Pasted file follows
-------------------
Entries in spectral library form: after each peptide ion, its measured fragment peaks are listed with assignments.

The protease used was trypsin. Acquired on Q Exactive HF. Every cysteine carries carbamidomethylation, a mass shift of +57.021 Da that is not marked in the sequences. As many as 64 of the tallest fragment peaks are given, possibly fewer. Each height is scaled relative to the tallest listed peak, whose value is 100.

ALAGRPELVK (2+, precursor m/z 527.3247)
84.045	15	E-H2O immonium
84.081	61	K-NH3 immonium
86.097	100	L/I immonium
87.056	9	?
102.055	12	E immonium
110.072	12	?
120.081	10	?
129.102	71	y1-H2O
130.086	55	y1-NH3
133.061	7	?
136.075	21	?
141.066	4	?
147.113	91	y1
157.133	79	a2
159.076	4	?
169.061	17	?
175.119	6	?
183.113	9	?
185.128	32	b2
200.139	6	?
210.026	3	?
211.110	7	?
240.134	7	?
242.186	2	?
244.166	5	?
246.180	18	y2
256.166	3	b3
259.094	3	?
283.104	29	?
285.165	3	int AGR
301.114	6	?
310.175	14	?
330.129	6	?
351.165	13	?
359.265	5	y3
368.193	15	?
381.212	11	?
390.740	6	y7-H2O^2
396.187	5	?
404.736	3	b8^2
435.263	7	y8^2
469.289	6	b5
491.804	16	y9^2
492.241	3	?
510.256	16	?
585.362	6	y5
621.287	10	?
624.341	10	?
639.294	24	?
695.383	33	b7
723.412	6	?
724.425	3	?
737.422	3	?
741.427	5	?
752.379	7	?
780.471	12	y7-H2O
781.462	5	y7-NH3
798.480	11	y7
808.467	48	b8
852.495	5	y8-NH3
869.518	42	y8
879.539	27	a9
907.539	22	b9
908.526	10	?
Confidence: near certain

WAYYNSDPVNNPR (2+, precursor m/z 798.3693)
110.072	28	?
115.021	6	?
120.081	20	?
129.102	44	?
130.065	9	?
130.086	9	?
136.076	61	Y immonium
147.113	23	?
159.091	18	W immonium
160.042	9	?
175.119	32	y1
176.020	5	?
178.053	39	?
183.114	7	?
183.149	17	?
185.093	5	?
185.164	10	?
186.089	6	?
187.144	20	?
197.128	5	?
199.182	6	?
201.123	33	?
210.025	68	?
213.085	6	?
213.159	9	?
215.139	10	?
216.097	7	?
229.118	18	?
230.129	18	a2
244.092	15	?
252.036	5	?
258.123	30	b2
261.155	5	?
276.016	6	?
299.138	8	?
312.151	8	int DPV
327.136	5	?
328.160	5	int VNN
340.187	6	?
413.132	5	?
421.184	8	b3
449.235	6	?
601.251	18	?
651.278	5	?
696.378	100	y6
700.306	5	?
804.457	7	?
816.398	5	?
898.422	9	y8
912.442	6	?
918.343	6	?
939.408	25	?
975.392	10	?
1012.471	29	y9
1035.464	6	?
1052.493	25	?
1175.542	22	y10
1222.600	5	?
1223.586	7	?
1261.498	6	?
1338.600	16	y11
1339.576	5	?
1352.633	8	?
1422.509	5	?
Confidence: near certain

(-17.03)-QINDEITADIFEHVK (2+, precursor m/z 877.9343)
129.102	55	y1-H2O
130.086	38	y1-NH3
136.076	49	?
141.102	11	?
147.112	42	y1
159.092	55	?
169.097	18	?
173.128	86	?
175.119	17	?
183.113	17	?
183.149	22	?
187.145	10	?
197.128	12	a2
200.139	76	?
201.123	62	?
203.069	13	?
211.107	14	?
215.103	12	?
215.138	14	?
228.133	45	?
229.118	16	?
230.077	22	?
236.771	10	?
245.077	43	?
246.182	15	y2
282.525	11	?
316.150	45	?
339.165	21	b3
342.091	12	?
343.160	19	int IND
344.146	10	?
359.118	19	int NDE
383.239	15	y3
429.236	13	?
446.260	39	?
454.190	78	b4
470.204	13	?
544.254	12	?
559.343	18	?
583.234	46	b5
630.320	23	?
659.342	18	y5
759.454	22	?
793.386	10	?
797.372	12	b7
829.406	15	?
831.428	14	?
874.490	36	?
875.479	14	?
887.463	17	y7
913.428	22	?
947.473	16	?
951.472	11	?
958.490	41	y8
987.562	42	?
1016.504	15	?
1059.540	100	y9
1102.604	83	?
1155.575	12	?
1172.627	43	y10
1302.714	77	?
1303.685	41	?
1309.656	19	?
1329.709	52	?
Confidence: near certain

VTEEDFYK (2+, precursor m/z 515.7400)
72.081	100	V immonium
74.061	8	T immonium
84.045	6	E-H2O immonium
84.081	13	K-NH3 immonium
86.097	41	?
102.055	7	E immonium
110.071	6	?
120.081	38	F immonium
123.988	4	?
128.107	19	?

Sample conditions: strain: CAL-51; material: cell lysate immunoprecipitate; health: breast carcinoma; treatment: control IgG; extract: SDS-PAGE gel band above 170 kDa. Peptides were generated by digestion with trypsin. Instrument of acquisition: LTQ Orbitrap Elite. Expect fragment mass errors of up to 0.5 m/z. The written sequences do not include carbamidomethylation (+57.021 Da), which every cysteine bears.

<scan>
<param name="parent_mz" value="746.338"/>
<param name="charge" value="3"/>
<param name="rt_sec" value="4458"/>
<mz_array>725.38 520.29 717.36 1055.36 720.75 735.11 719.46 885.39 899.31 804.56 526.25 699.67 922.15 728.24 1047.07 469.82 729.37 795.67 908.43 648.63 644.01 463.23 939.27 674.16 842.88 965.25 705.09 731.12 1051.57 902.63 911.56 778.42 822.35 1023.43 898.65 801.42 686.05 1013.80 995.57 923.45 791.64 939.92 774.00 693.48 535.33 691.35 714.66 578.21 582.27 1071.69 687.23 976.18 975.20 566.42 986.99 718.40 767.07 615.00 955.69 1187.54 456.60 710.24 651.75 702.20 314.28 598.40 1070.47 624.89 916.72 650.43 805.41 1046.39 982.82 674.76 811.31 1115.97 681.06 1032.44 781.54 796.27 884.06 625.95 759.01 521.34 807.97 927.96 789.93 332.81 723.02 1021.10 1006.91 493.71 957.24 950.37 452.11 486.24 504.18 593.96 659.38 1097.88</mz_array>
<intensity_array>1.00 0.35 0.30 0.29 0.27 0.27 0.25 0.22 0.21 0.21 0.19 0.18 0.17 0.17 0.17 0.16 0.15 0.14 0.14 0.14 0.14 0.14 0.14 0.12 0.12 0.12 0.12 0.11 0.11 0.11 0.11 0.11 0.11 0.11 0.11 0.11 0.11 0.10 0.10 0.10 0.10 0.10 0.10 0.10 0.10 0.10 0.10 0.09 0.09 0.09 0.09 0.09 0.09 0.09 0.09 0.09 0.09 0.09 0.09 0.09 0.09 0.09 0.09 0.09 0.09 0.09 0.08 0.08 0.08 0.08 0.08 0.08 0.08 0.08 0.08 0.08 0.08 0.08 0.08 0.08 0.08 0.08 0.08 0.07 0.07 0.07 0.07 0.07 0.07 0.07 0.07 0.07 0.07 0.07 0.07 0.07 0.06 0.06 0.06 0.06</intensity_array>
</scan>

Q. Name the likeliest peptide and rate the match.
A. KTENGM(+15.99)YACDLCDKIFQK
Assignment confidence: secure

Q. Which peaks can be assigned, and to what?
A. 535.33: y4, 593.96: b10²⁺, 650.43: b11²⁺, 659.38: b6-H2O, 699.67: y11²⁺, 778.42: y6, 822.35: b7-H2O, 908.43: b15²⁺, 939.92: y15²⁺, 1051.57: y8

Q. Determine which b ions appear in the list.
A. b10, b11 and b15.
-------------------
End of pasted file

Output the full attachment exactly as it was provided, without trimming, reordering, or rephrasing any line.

Entries in spectral library form: after each peptide ion, its measured fragment peaks are listed with assignments.

The protease used was trypsin. Acquired on Q Exactive HF. Every cysteine carries carbamidomethylation, a mass shift of +57.021 Da that is not marked in the sequences. As many as 64 of the tallest fragment peaks are given, possibly fewer. Each height is scaled relative to the tallest listed peak, whose value is 100.

ALAGRPELVK (2+, precursor m/z 527.3247)
84.045	15	E-H2O immonium
84.081	61	K-NH3 immonium
86.097	100	L/I immonium
87.056	9	?
102.055	12	E immonium
110.072	12	?
120.081	10	?
129.102	71	y1-H2O
130.086	55	y1-NH3
133.061	7	?
136.075	21	?
141.066	4	?
147.113	91	y1
157.133	79	a2
159.076	4	?
169.061	17	?
175.119	6	?
183.113	9	?
185.128	32	b2
200.139	6	?
210.026	3	?
211.110	7	?
240.134	7	?
242.186	2	?
244.166	5	?
246.180	18	y2
256.166	3	b3
259.094	3	?
283.104	29	?
285.165	3	int AGR
301.114	6	?
310.175	14	?
330.129	6	?
351.165	13	?
359.265	5	y3
368.193	15	?
381.212	11	?
390.740	6	y7-H2O^2
396.187	5	?
404.736	3	b8^2
435.263	7	y8^2
469.289	6	b5
491.804	16	y9^2
492.241	3	?
510.256	16	?
585.362	6	y5
621.287	10	?
624.341	10	?
639.294	24	?
695.383	33	b7
723.412	6	?
724.425	3	?
737.422	3	?
741.427	5	?
752.379	7	?
780.471	12	y7-H2O
781.462	5	y7-NH3
798.480	11	y7
808.467	48	b8
852.495	5	y8-NH3
869.518	42	y8
879.539	27	a9
907.539	22	b9
908.526	10	?
Confidence: near certain

WAYYNSDPVNNPR (2+, precursor m/z 798.3693)
110.072	28	?
115.021	6	?
120.081	20	?
129.102	44	?
130.065	9	?
130.086	9	?
136.076	61	Y immonium
147.113	23	?
159.091	18	W immonium
160.042	9	?
175.119	32	y1
176.020	5	?
178.053	39	?
183.114	7	?
183.149	17	?
185.093	5	?
185.164	10	?
186.089	6	?
187.144	20	?
197.128	5	?
199.182	6	?
201.123	33	?
210.025	68	?
213.085	6	?
213.159	9	?
215.139	10	?
216.097	7	?
229.118	18	?
230.129	18	a2
244.092	15	?
252.036	5	?
258.123	30	b2
261.155	5	?
276.016	6	?
299.138	8	?
312.151	8	int DPV
327.136	5	?
328.160	5	int VNN
340.187	6	?
413.132	5	?
421.184	8	b3
449.235	6	?
601.251	18	?
651.278	5	?
696.378	100	y6
700.306	5	?
804.457	7	?
816.398	5	?
898.422	9	y8
912.442	6	?
918.343	6	?
939.408	25	?
975.392	10	?
1012.471	29	y9
1035.464	6	?
1052.493	25	?
1175.542	22	y10
1222.600	5	?
1223.586	7	?
1261.498	6	?
1338.600	16	y11
1339.576	5	?
1352.633	8	?
1422.509	5	?
Confidence: near certain

(-17.03)-QINDEITADIFEHVK (2+, precursor m/z 877.9343)
129.102	55	y1-H2O
130.086	38	y1-NH3
136.076	49	?
141.102	11	?
147.112	42	y1
159.092	55	?
169.097	18	?
173.128	86	?
175.119	17	?
183.113	17	?
183.149	22	?
187.145	10	?
197.128	12	a2
200.139	76	?
201.123	62	?
203.069	13	?
211.107	14	?
215.103	12	?
215.138	14	?
228.133	45	?
229.118	16	?
230.077	22	?
236.771	10	?
245.077	43	?
246.182	15	y2
282.525	11	?
316.150	45	?
339.165	21	b3
342.091	12	?
343.160	19	int IND
344.146	10	?
359.118	19	int NDE
383.239	15	y3
429.236	13	?
446.260	39	?
454.190	78	b4
470.204	13	?
544.254	12	?
559.343	18	?
583.234	46	b5
630.320	23	?
659.342	18	y5
759.454	22	?
793.386	10	?
797.372	12	b7
829.406	15	?
831.428	14	?
874.490	36	?
875.479	14	?
887.463	17	y7
913.428	22	?
947.473	16	?
951.472	11	?
958.490	41	y8
987.562	42	?
1016.504	15	?
1059.540	100	y9
1102.604	83	?
1155.575	12	?
1172.627	43	y10
1302.714	77	?
1303.685	41	?
1309.656	19	?
1329.709	52	?
Confidence: near certain

VTEEDFYK (2+, precursor m/z 515.7400)
72.081	100	V immonium
74.061	8	T immonium
84.045	6	E-H2O immonium
84.081	13	K-NH3 immonium
86.097	41	?
102.055	7	E immonium
110.071	6	?
120.081	38	F immonium
123.988	4	?
128.107	19	?

Sample conditions: strain: CAL-51; material: cell lysate immunoprecipitate; health: breast carcinoma; treatment: control IgG; extract: SDS-PAGE gel band above 170 kDa. Peptides were generated by digestion with trypsin. Instrument of acquisition: LTQ Orbitrap Elite. Expect fragment mass errors of up to 0.5 m/z. The written sequences do not include carbamidomethylation (+57.021 Da), which every cysteine bears.

<scan>
<param name="parent_mz" value="746.338"/>
<param name="charge" value="3"/>
<param name="rt_sec" value="4458"/>
<mz_array>725.38 520.29 717.36 1055.36 720.75 735.11 719.46 885.39 899.31 804.56 526.25 699.67 922.15 728.24 1047.07 469.82 729.37 795.67 908.43 648.63 644.01 463.23 939.27 674.16 842.88 965.25 705.09 731.12 1051.57 902.63 911.56 778.42 822.35 1023.43 898.65 801.42 686.05 1013.80 995.57 923.45 791.64 939.92 774.00 693.48 535.33 691.35 714.66 578.21 582.27 1071.69 687.23 976.18 975.20 566.42 986.99 718.40 767.07 615.00 955.69 1187.54 456.60 710.24 651.75 702.20 314.28 598.40 1070.47 624.89 916.72 650.43 805.41 1046.39 982.82 674.76 811.31 1115.97 681.06 1032.44 781.54 796.27 884.06 625.95 759.01 521.34 807.97 927.96 789.93 332.81 723.02 1021.10 1006.91 493.71 957.24 950.37 452.11 486.24 504.18 593.96 659.38 1097.88</mz_array>
<intensity_array>1.00 0.35 0.30 0.29 0.27 0.27 0.25 0.22 0.21 0.21 0.19 0.18 0.17 0.17 0.17 0.16 0.15 0.14 0.14 0.14 0.14 0.14 0.14 0.12 0.12 0.12 0.12 0.11 0.11 0.11 0.11 0.11 0.11 0.11 0.11 0.11 0.11 0.10 0.10 0.10 0.10 0.10 0.10 0.10 0.10 0.10 0.10 0.09 0.09 0.09 0.09 0.09 0.09 0.09 0.09 0.09 0.09 0.09 0.09 0.09 0.09 0.09 0.09 0.09 0.09 0.09 0.08 0.08 0.08 0.08 0.08 0.08 0.08 0.08 0.08 0.08 0.08 0.08 0.08 0.08 0.08 0.08 0.08 0.07 0.07 0.07 0.07 0.07 0.07 0.07 0.07 0.07 0.07 0.07 0.07 0.07 0.06 0.06 0.06 0.06</intensity_array>
</scan>

Q. Name the likeliest peptide and rate the match.
A. KTENGM(+15.99)YACDLCDKIFQK
Assignment confidence: secure

Q. Which peaks can be assigned, and to what?
A. 535.33: y4, 593.96: b10²⁺, 650.43: b11²⁺, 659.38: b6-H2O, 699.67: y11²⁺, 778.42: y6, 822.35: b7-H2O, 908.43: b15²⁺, 939.92: y15²⁺, 1051.57: y8

Q. Determine which b ions appear in the list.
A. b10, b11 and b15.